The private sector is investing in climate responses, especially mitigation to some extent, but only 3% of private dollars are going to adaptation. And we know that we need US$ 3 to U$$ 5 trillion a year by 2030 to address the global needs of mitigation and adaptation. So that's almost 600% increase on the total public and private funds going towards climate response at this stage. We have to accelerate the investment substantially.

Could you also tell us what the US's role in implementation of the international climate finance plan is and what has happened in relation to it up to now? We're focusing in four key areas. The first is really providing the technical assistance and the pipeline development to ensure that the private sector has access to credible and investable projects in mitigation and adaptation.

If you look at the proliferation of net zero commitments globally at Glasgow and beyond, you can see that there are just, you know, billions of dollars of private sector investment standing by, waiting for the right opportunity to, you know, to invest in climate positive projects. And many private sector investors will say there just aren't enough projects that have the credibility or integrity they're looking for. So I think pipeline development is one key area for USAID to support.

The second is really addressing what we call the enabling environment. So supporting governments to increase investment by ensuring that the right policies and tax incentives are in place. So you're not likely to stimulate investment in your renewable energy economy if you haven't provided tax credits such as those the Inflation Reduction Act in the US just offered. The US$ 369 billion that the US inflation Reduction Act directed towards the renewable energy transition has already yielded results. We're seeing billions of dollars of new commitments.

The third is using our convening power to bring a variety of stakeholders together. So those could be governments, they could be private industry investors, they could be the multilateral institutions such as the World Bank, to really ensure we're combining forces to maximize our investment potential.

And then finally, we are increasing the use of innovative financial tools. So as an aid agency, obviously we can provide grants which can help reduce the risk of a private sector investment. We can provide something equivalent to a first loss guarantee as well. So what we want to do is provide concessional capital that reduces the perceived risk and increases the potential return for private sector investment.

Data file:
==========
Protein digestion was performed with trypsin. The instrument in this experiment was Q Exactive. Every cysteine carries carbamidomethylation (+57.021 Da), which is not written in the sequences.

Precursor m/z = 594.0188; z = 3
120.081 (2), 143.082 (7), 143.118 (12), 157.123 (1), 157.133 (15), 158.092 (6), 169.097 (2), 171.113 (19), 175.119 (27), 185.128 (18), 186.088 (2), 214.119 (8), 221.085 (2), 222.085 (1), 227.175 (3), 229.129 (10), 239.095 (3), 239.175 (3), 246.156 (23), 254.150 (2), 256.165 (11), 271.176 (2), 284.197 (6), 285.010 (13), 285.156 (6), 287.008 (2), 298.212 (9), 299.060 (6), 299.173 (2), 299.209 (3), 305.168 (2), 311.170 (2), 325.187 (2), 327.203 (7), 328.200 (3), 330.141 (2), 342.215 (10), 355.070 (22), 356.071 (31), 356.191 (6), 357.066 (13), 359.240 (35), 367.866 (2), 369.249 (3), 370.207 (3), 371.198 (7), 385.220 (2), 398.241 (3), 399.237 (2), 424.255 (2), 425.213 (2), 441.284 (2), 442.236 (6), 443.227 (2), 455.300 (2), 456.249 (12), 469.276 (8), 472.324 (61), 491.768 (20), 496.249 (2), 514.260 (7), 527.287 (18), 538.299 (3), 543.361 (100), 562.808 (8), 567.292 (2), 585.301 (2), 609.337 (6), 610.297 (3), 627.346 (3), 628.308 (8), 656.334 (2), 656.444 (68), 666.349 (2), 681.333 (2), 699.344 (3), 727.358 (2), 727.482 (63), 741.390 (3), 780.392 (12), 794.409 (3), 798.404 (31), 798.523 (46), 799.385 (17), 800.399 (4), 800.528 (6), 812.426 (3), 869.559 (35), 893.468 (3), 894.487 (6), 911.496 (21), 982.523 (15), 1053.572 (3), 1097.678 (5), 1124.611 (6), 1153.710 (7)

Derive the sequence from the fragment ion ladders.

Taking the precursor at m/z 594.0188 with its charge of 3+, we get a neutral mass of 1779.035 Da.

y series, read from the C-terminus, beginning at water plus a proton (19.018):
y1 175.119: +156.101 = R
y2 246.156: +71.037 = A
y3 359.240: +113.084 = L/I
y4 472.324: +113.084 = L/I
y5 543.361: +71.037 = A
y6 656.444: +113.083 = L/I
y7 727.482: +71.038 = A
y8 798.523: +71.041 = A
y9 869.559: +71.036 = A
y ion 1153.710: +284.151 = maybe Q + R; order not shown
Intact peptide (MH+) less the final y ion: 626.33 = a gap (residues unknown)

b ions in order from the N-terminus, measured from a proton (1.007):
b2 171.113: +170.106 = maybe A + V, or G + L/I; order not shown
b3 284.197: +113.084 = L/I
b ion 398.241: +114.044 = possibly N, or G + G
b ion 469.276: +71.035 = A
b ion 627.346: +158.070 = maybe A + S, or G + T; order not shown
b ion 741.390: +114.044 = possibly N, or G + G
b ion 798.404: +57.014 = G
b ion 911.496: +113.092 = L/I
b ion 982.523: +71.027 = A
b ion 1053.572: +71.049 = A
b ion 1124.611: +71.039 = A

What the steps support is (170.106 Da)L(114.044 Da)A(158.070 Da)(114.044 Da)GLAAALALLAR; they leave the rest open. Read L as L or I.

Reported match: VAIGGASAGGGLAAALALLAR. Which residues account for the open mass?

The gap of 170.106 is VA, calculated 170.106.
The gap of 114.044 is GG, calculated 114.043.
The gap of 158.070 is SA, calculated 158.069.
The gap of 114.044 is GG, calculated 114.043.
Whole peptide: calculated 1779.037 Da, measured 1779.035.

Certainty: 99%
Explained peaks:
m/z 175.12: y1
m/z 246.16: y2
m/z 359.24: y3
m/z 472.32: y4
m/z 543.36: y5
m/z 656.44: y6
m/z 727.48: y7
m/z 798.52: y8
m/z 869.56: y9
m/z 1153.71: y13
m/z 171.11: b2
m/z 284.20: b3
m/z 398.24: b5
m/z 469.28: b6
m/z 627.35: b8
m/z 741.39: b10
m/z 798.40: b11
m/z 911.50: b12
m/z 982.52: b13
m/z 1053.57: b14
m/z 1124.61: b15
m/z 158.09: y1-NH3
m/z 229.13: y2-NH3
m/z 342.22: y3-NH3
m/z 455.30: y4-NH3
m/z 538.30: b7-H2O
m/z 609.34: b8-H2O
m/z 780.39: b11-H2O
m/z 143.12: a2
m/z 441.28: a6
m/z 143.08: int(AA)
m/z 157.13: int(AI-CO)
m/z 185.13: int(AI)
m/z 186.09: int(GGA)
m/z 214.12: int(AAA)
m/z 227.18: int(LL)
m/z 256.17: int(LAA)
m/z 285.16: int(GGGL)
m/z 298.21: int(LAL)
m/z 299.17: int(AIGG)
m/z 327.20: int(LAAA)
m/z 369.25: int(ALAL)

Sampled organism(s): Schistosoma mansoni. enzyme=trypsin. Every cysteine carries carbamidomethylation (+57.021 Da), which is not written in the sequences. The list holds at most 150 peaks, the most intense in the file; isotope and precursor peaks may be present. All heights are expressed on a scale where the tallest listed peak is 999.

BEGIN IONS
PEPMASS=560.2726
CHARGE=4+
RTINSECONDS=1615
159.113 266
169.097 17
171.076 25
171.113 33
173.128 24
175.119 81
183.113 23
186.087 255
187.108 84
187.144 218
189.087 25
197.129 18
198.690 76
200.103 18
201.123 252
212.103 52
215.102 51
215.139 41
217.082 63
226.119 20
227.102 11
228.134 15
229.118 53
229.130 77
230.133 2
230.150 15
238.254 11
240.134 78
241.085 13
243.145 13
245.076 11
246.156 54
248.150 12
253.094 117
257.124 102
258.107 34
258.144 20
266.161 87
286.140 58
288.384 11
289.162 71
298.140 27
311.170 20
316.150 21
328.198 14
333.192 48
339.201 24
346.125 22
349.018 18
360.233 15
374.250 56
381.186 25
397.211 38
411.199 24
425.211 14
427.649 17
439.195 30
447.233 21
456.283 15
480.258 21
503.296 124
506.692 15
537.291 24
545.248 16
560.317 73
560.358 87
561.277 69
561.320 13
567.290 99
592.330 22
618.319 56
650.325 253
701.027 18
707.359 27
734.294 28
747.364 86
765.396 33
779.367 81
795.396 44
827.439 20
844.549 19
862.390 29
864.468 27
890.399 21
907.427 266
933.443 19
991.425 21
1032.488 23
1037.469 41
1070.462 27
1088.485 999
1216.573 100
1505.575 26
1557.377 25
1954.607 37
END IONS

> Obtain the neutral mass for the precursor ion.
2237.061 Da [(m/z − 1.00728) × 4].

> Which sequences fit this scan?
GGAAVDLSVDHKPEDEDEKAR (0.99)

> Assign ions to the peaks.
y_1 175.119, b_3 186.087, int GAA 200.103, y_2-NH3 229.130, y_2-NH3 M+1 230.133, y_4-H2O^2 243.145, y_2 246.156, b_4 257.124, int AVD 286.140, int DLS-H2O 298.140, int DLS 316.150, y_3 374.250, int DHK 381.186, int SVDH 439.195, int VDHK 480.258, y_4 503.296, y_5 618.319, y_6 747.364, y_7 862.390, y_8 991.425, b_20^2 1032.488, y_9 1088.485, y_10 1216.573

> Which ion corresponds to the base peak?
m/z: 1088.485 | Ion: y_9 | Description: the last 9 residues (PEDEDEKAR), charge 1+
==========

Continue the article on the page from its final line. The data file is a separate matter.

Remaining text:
President Biden was willing to mobilize over US$ 11 billion of climate finance for developing countries, which was not possible, as we know. In your opinion, how to mobilize funds to tackle the climate crisis at this very challenging moment? President Biden committed to quadrupling US climate finance to US$ 11.4 billion by 2024, and that commitment remains steadfast. Obviously, we need congressional support to do it. But the president is committed to meeting the commitment that he made.

And if appropriated, again, this is up to our Congress, but the president's fiscal 23 budget, which is, you know, a year in advance of 24 as promised, would deliver on that pledge through a combination of direct and indirect funding.

And we need to work together with our allies to achieve the promise that was made way back in the Paris Agreement of 100 billion annually for developing countries, for climate mitigation and adaptation.

What is your opinion about the voluntary carbon markets, which some consider a relevant funding source while others ineffective for the reduction of carbon emissions and also harmful to local communities? Well, I think carbon markets are one of many tools for catalyzing this sort of whole system and economic shifts we need to tackle the crisis.

It's absolutely true that in some situations carbon markets have proven ineffective in mobilizing finance for local communities or in yielding real conservation benefits. But at the same time, the voluntary carbon market is growing exponentially. I mean, it was already valued at US$ 2 billion in 2021. So we've got to get it right: it's happening, you know, whether you like it or not.